Lesson 1: Reading the visual – preparing to read the text - I can 'read' faces

Links to the Victorian Curriculum – English

Discuss how authors create characters using language and images (Content description VCELT205)

Understand the use of vocabulary about familiar and new topics and experiment with and begin to make conscious choices of vocabulary to suit audience and purpose (Content description VCELA237)

Identify visual representations of characters' actions, reactions, speech and thought processes in narratives, and consider how these images add to or contradict or multiply the meaning of accompanying words (Content description VCELA215)

Explore different ways of expressing emotions, including verbal, visual, body language and facial expressions (Content description VCELA201)

Links to the Victorian Curriculum – English as an Additional Language (EAL)

Pathway A

Reading and viewing

Level A1:

  • Identify familiar words and simple sentences and match them to images (VCEALC032)
  • Recognise some familiar words in context (VCEALL048)

Level A2:

  • Use knowledge of context, text structure and language to understand literal and inferred meanings (VCEALC114)
  • Use some curriculum or content area vocabulary (VCEALL156)

Theory/practice connections

The interplay between image and word helps us to make meaning. Teachers need to make explicit the meaning making strategies used to understand visual texts (Callow, 2012). Lesson 1 prepares students for the relationship they will build with the gorilla, in Little Beauty, through the use of the gorilla's gaze and the emotions shown in the gorilla's facial expressions.

Additional resources

An internet search on feeling words and images.

The book Faces, by Zoe Miller and David Goodman, can be used to inspire creative designs of faces.

Learning intentions

We are learning that the pictures in picture storybooks can give us information about a character's feelings.

We are learning that faces can tell us about feelings.

Success criteria

I can name a feeling to match a facial expression.

Role of the reader

Text decoder – reading visual cues in faces.

Group size

Whole class, paired activity, and opportunity for teacher to work one-to-one with students.

Lesson sequence

  1. Clearly articulate the learning intention. Today we are going to learn about reading expressions on faces. There are different ways that we can find out how people feel. They can tell us or we can find out by using the messages their faces tell us. Today we will all show feelings using our faces, and we will 'read' the messages other people's faces give us. Reading faces is an important skill for reading picture books, as these pictures give us information about the story.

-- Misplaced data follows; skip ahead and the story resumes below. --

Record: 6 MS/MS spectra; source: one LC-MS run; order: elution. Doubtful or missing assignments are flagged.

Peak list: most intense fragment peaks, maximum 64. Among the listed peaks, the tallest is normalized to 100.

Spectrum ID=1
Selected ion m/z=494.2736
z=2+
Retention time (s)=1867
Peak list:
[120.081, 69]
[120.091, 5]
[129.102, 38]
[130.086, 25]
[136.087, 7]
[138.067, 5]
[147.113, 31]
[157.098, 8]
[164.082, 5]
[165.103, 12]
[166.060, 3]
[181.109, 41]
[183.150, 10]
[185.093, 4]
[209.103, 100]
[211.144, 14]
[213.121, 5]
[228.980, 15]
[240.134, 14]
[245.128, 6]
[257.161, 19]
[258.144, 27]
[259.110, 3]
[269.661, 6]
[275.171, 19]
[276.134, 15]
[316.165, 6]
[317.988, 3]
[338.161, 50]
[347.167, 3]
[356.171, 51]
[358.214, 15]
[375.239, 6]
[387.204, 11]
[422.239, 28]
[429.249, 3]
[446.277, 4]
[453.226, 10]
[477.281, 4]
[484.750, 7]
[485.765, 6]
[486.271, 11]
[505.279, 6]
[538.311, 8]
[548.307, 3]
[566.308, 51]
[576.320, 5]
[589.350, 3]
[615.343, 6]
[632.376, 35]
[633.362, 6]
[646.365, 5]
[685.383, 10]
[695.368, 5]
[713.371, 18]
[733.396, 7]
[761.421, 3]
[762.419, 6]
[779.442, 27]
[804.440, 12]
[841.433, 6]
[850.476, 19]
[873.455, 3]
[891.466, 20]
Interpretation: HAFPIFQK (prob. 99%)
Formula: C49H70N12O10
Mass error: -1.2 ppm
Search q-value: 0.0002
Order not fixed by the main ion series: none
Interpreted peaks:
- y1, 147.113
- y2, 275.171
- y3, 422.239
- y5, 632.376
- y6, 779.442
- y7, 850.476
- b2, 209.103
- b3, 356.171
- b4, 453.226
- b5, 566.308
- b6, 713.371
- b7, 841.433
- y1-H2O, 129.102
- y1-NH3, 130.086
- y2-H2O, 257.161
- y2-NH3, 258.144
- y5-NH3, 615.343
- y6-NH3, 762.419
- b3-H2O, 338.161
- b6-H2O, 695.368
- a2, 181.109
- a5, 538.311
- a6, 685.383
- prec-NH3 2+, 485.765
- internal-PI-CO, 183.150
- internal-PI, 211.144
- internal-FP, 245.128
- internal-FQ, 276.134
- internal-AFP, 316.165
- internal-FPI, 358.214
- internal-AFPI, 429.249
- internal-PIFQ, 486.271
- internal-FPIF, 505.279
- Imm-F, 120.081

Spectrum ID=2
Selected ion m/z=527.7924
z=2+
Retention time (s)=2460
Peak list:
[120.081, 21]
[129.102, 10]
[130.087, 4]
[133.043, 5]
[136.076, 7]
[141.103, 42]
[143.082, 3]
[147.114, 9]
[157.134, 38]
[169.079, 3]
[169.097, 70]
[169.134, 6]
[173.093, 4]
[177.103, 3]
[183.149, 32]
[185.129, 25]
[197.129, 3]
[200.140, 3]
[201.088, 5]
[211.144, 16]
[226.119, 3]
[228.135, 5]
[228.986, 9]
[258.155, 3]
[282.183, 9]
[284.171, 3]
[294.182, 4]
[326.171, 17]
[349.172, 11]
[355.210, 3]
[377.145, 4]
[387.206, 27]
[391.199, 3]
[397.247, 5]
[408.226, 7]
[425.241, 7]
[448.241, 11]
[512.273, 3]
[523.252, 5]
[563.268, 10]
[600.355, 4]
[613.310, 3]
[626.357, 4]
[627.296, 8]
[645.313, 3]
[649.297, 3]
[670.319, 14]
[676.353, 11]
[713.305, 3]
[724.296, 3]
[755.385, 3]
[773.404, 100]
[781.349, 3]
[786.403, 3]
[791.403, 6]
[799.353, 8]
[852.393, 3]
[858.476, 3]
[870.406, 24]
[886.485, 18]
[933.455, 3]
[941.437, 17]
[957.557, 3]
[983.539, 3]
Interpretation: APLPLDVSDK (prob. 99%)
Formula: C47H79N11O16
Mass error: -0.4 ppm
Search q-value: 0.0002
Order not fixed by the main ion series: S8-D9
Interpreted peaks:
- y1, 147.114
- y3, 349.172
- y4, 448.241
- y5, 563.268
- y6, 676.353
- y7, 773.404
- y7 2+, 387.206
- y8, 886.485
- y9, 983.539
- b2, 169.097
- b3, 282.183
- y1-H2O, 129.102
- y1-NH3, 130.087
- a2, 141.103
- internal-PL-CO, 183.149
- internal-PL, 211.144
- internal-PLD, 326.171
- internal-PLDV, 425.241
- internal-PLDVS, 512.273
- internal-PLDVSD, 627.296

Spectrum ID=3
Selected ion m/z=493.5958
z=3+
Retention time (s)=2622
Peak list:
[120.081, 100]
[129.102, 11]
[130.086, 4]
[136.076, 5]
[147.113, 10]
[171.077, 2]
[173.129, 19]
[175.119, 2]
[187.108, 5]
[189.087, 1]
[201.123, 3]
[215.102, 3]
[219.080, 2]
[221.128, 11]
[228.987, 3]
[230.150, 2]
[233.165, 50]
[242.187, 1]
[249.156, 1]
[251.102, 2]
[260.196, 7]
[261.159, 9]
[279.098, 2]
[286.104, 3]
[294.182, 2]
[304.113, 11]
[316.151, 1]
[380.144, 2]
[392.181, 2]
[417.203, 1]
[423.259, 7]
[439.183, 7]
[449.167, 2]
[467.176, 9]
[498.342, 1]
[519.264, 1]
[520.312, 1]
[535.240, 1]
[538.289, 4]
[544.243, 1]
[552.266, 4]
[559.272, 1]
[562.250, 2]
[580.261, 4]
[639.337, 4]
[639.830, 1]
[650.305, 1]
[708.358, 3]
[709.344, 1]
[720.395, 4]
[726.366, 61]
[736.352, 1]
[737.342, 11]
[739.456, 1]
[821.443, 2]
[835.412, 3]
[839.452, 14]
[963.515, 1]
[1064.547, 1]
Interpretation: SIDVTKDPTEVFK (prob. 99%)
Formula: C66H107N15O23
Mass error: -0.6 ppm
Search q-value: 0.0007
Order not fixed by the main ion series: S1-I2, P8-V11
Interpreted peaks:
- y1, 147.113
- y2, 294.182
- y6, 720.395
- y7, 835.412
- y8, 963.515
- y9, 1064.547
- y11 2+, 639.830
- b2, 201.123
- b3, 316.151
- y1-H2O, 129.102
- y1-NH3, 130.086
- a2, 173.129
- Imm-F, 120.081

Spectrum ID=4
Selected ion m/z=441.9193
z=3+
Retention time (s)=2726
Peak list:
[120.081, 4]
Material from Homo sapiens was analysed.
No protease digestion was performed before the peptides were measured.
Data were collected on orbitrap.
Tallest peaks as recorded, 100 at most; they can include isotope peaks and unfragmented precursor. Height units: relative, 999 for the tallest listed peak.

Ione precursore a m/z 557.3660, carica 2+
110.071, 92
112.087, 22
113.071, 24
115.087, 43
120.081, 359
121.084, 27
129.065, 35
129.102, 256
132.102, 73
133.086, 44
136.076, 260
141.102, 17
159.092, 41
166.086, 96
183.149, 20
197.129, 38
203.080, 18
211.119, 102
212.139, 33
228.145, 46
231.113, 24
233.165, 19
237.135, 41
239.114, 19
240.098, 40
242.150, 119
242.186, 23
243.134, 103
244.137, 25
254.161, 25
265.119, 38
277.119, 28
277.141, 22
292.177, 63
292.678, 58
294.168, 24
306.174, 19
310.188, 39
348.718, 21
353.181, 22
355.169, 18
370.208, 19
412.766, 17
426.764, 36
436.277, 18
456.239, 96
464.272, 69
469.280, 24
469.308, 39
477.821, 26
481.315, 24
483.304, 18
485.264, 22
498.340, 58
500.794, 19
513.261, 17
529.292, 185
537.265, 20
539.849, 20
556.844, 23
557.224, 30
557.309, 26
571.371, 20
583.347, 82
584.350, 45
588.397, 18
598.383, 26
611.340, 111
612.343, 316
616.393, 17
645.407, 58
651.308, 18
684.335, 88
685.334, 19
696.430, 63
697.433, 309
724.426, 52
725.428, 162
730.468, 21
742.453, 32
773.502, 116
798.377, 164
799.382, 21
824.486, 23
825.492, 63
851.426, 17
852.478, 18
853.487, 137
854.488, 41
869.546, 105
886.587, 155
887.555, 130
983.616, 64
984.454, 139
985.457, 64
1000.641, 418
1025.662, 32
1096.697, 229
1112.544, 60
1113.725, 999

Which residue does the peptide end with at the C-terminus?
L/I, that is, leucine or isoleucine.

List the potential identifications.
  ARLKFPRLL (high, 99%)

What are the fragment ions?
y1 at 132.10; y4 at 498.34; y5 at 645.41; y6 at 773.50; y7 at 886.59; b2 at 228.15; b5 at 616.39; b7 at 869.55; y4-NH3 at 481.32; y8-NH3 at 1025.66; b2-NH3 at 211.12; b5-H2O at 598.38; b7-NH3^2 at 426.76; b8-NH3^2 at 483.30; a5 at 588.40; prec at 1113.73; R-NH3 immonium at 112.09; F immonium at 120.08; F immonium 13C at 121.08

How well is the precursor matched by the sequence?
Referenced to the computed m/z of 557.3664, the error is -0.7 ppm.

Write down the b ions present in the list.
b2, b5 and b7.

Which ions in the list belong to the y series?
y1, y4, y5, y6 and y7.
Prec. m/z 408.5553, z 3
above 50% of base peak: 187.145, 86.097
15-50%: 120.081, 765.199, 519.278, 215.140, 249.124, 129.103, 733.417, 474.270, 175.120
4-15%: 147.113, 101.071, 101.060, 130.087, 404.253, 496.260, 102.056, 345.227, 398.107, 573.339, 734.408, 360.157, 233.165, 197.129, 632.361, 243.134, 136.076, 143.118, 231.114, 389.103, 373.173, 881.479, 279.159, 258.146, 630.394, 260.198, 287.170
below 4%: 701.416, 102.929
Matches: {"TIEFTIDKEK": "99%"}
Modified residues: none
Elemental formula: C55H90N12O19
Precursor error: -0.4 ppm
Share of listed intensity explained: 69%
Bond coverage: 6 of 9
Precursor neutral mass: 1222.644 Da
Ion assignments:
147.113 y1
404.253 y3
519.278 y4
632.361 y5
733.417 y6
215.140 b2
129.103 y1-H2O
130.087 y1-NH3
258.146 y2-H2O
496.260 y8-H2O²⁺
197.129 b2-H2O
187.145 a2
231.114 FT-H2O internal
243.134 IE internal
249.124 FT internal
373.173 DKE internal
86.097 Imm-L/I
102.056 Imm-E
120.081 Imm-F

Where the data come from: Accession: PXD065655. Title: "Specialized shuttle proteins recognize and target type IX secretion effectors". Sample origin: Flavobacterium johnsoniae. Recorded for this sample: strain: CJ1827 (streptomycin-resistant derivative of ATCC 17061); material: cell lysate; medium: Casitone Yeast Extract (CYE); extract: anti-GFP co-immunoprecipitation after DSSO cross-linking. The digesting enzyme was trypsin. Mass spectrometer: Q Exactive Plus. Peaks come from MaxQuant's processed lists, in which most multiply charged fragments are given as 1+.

2. Show students a box and ask them to think about the expression on the teacher's face, when the box is opened. Model facial expressions including happy, disappointed, excited, angry.
  3. Ask students what might be in the box to make you feel happy, disappointed, excited, angry, scared, or shocked. Model and recycle a complex sentence structure – If a snake was in the box, I would feel scared.
  4. Collate feeling words, with the students and write these on flashcards, to display on the pin board.
  5. Children work in pairs to show each other emotions. Encourage them to look at the shape of the eyes, the eyebrows, the position of the head and the shape of the mouth. Using small cards, students sketch what they see.
  6. Assessment during the partner task, take photos of students' faces to add to the flashcard display. This will provide the opportunity to individually assess students and determine their vocabulary range about feelings.
  7. Students work in small groups finding evidence of different emotions in picture storybooks. They may use the flashcard with feeling vocabulary listed. Books by Anthony Browne would be suitable. Remind students about the learning intention and success criteria. Students can self-check the success criteria.
  8. Look at the front cover of Little Beauty, what can we read on the faces of the gorilla and kitten.


Students will require different levels of support around nuances in language. Microscaffolding (helping students at their point of need) can occur during step 6 and 7, where students can be introduced and encouraged to use more complex feeling words. An internet search on feeling words will provide illustrated posters of feelings, these can be used to reference feelings and reinforce vocabulary.

Links across the curriculum

Personal and Social Capability 

Develop a vocabulary and practise the expression of emotions to describe how they feel in different familiar situations (Content description VCPSCSE001)

Visual Arts 

Explore ideas, experiences, observations and imagination and express them through subject matter in visual artworks they create (Content description VCAVAE021)